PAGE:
I have been privileged in that I have attended several meetings on Free Schools involving parents, communities and teachers and I have also corresponded and talked with many people throughout England on the possibilities presented by the Free Schools initiative, as well as helping several communities prepare proposals. The common message I receive from parents, grandparents and young people is that:
  • Parents want choice for their child
  • Parents and communities want a greater say in what goes on in and around their school
  • Confidence in local authorities to serve parents’ and children’s needs is at an all time low
  • Parents are worried about educational standards and want the best for their child from the publicly funded system
  • Communities want to take back their schools into genuine co-operative ownership free from the bureaucratic and expensive shackles of local authority control
  • Their Head teachers seem to have little faith in the quality of local authority services with many eager to bail out as academies.
Clearly the Robert Owen Group has a vested interest in all this with our new Robert Owen Vocational School opening on 2nd September 2013 under the Free School imitative but we do become concerned when we are subject to the introduction of misconceptions into the public discourse and when parent groups are vilified for their wish to save their school and to maintain continuity for their child. A sample of deliberate misconceptions to whet appetites:
  • Free Schools will be made to employ unqualified teachers
  • Free Schools will be forced to pay teachers less than national pay and conditions of service
  • Free Schools will take money away from other schools
  • Free Schools will damage local authorities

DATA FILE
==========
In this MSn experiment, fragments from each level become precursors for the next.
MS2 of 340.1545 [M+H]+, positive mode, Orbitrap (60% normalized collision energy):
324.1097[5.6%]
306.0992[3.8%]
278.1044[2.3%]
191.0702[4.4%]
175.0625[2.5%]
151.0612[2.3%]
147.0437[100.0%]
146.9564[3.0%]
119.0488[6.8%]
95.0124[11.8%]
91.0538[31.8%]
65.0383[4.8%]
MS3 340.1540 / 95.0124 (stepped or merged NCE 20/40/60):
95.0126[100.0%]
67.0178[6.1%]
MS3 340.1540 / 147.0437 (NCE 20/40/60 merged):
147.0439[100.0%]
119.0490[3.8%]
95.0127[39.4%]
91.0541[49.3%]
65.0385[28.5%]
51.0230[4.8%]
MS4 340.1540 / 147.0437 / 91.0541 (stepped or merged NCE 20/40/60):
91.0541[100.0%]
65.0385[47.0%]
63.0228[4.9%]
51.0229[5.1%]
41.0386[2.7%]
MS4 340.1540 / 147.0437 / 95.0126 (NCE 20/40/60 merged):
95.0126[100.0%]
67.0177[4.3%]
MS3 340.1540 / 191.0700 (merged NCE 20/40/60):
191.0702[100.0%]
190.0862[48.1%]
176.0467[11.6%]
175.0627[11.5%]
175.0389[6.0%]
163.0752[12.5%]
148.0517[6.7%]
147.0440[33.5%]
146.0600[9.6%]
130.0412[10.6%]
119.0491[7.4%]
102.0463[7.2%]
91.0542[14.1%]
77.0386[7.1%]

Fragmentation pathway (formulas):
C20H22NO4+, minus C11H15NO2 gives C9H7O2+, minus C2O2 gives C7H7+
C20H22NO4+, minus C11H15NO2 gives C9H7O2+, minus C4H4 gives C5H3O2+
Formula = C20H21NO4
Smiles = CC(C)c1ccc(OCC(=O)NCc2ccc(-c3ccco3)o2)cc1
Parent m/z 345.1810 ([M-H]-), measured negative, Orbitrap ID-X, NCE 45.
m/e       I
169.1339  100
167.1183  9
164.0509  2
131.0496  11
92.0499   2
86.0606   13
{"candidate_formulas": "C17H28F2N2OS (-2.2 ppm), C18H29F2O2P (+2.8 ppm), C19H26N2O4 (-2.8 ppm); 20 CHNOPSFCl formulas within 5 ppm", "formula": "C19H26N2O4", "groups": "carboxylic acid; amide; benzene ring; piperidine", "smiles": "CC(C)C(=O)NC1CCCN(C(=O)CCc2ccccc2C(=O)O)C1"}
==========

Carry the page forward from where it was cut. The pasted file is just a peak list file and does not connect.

• Too late to submit a proposal for a Free school now
  • Applications for special schools will not be accepted
  • If you put a Free School application in you will close other schools
  • Free School bids are submitted by idiosyncratic people – i.e. not normal people like you & I
  • Everything is fine around here we don’t want any new schools
  • We can’t provide you with the necessary data to help your Free School proposal because it would be an infringement of the Data Protection Act
  • We can’t as a local authority provide you with names of parents in the catchment area
  • The Councillors won’t be happy if you develop a Free School proposal.
So what is the truth that some members of the ‘education establishment’ seem to run in fear of? Well it is simple and can be stated in a few lines:
  • Free Schools once granted a Funding Agreement by the Secretary of State become Academies just like any other Academy
  • Free Schools have the ability to set their own pay and conditions of service for staff
  •  Free Schools have freedom in delivering the curriculum whilst Academies are required to teach a broad and balanced curriculum including English, Mathematics, Science & Religious Education
  •  Free Schools have greater control of their budgets
  • Free Schools have the freedom to change the length of terms and the school day
  • Free Schools don’t take money away from local authorities any more or less than do existing academies.
So let’s have some truth and fresh air in the system and please can misconceptions be accidental and not intentional. In five years time observers will look back on this period with its misconceptions and lost opportunities with amazement. There is one truth for us all to hang on to:  CHILDREN MATTER – ALL OF THEM.